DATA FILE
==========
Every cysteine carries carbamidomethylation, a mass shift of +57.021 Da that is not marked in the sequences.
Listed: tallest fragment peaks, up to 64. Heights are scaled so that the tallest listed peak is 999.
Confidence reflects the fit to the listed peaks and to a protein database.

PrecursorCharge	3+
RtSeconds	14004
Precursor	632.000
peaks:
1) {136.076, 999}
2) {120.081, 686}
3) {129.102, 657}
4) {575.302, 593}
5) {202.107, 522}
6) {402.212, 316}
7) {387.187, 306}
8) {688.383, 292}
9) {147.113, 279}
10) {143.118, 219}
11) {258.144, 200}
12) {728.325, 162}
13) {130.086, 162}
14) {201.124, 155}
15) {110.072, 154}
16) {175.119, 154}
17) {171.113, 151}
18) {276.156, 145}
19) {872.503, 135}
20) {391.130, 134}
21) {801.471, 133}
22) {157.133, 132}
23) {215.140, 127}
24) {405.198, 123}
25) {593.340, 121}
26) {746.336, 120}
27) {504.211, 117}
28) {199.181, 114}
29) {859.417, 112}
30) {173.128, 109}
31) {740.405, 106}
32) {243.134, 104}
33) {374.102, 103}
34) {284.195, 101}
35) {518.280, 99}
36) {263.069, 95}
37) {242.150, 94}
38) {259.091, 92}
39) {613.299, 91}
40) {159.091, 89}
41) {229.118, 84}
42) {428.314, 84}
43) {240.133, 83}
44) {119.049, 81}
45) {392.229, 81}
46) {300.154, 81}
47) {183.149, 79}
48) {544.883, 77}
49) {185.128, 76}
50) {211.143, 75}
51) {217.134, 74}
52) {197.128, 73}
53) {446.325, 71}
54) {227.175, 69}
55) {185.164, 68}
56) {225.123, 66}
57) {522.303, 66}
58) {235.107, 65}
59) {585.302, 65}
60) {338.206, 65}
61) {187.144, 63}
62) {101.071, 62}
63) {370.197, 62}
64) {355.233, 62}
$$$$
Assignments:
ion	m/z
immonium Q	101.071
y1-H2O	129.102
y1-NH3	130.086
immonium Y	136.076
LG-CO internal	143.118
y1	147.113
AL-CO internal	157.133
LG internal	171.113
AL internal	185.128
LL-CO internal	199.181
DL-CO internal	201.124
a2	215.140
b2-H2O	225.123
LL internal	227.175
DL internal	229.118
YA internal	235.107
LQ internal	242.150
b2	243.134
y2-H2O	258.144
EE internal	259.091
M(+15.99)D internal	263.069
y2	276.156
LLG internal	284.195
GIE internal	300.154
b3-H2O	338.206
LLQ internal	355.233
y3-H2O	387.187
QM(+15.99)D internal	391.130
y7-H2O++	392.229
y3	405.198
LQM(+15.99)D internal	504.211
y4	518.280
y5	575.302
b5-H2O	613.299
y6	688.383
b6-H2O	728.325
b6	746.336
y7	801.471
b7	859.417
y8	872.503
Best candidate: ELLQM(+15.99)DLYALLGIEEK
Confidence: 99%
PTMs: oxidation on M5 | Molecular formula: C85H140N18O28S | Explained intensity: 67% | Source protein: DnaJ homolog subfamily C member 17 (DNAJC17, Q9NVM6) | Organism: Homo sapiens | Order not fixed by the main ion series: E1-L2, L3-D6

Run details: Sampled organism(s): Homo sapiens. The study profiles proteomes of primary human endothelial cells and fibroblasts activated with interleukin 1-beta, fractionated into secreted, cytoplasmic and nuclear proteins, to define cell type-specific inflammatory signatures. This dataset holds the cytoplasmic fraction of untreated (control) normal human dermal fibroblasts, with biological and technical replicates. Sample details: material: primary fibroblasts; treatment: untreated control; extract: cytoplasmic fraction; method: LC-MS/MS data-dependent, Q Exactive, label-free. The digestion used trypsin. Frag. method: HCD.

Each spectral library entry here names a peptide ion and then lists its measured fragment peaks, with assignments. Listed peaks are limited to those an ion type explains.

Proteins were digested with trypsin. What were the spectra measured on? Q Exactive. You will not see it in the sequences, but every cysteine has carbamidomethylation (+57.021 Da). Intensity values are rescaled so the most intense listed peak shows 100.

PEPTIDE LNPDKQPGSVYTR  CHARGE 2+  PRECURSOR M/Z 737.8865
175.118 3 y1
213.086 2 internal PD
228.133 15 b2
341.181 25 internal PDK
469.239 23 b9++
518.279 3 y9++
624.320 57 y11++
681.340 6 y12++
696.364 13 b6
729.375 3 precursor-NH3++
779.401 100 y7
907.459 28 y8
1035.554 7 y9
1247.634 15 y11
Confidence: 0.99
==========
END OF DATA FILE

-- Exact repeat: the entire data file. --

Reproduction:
Every cysteine carries carbamidomethylation, a mass shift of +57.021 Da that is not marked in the sequences.
Listed: tallest fragment peaks, up to 64. Heights are scaled so that the tallest listed peak is 999.
Confidence reflects the fit to the listed peaks and to a protein database.

PrecursorCharge	3+
RtSeconds	14004
Precursor	632.000
peaks:
1) {136.076, 999}
2) {120.081, 686}
3) {129.102, 657}
4) {575.302, 593}
5) {202.107, 522}
6) {402.212, 316}
7) {387.187, 306}
8) {688.383, 292}
9) {147.113, 279}
10) {143.118, 219}
11) {258.144, 200}
12) {728.325, 162}
13) {130.086, 162}
14) {201.124, 155}
15) {110.072, 154}
16) {175.119, 154}
17) {171.113, 151}
18) {276.156, 145}
19) {872.503, 135}
20) {391.130, 134}
21) {801.471, 133}
22) {157.133, 132}
23) {215.140, 127}
24) {405.198, 123}
25) {593.340, 121}
26) {746.336, 120}
27) {504.211, 117}
28) {199.181, 114}
29) {859.417, 112}
30) {173.128, 109}
31) {740.405, 106}
32) {243.134, 104}
33) {374.102, 103}
34) {284.195, 101}
35) {518.280, 99}
36) {263.069, 95}
37) {242.150, 94}
38) {259.091, 92}
39) {613.299, 91}
40) {159.091, 89}
41) {229.118, 84}
42) {428.314, 84}
43) {240.133, 83}
44) {119.049, 81}
45) {392.229, 81}
46) {300.154, 81}
47) {183.149, 79}
48) {544.883, 77}
49) {185.128, 76}
50) {211.143, 75}
51) {217.134, 74}
52) {197.128, 73}
53) {446.325, 71}
54) {227.175, 69}
55) {185.164, 68}
56) {225.123, 66}
57) {522.303, 66}
58) {235.107, 65}
59) {585.302, 65}
60) {338.206, 65}
61) {187.144, 63}
62) {101.071, 62}
63) {370.197, 62}
64) {355.233, 62}
$$$$
Assignments:
ion	m/z
immonium Q	101.071
y1-H2O	129.102
y1-NH3	130.086
immonium Y	136.076
LG-CO internal	143.118
y1	147.113
AL-CO internal	157.133
LG internal	171.113
AL internal	185.128
LL-CO internal	199.181
DL-CO internal	201.124
a2	215.140
b2-H2O	225.123
LL internal	227.175
DL internal	229.118
YA internal	235.107
LQ internal	242.150
b2	243.134
y2-H2O	258.144
EE internal	259.091
M(+15.99)D internal	263.069
y2	276.156
LLG internal	284.195
GIE internal	300.154
b3-H2O	338.206
LLQ internal	355.233
y3-H2O	387.187
QM(+15.99)D internal	391.130
y7-H2O++	392.229
y3	405.198
LQM(+15.99)D internal	504.211
y4	518.280
y5	575.302
b5-H2O	613.299
y6	688.383
b6-H2O	728.325
b6	746.336
y7	801.471
b7	859.417
y8	872.503
Best candidate: ELLQM(+15.99)DLYALLGIEEK
Confidence: 99%
PTMs: oxidation on M5 | Molecular formula: C85H140N18O28S | Explained intensity: 67% | Source protein: DnaJ homolog subfamily C member 17 (DNAJC17, Q9NVM6) | Organism: Homo sapiens | Order not fixed by the main ion series: E1-L2, L3-D6

Run details: Sampled organism(s): Homo sapiens. The study profiles proteomes of primary human endothelial cells and fibroblasts activated with interleukin 1-beta, fractionated into secreted, cytoplasmic and nuclear proteins, to define cell type-specific inflammatory signatures. This dataset holds the cytoplasmic fraction of untreated (control) normal human dermal fibroblasts, with biological and technical replicates. Sample details: material: primary fibroblasts; treatment: untreated control; extract: cytoplasmic fraction; method: LC-MS/MS data-dependent, Q Exactive, label-free. The digestion used trypsin. Frag. method: HCD.

Each spectral library entry here names a peptide ion and then lists its measured fragment peaks, with assignments. Listed peaks are limited to those an ion type explains.

Proteins were digested with trypsin. What were the spectra measured on? Q Exactive. You will not see it in the sequences, but every cysteine has carbamidomethylation (+57.021 Da). Intensity values are rescaled so the most intense listed peak shows 100.

PEPTIDE LNPDKQPGSVYTR  CHARGE 2+  PRECURSOR M/Z 737.8865
175.118 3 y1
213.086 2 internal PD
228.133 15 b2
341.181 25 internal PDK
469.239 23 b9++
518.279 3 y9++
624.320 57 y11++
681.340 6 y12++
696.364 13 b6
729.375 3 precursor-NH3++
779.401 100 y7
907.459 28 y8
1035.554 7 y9
1247.634 15 y11
Confidence: 0.99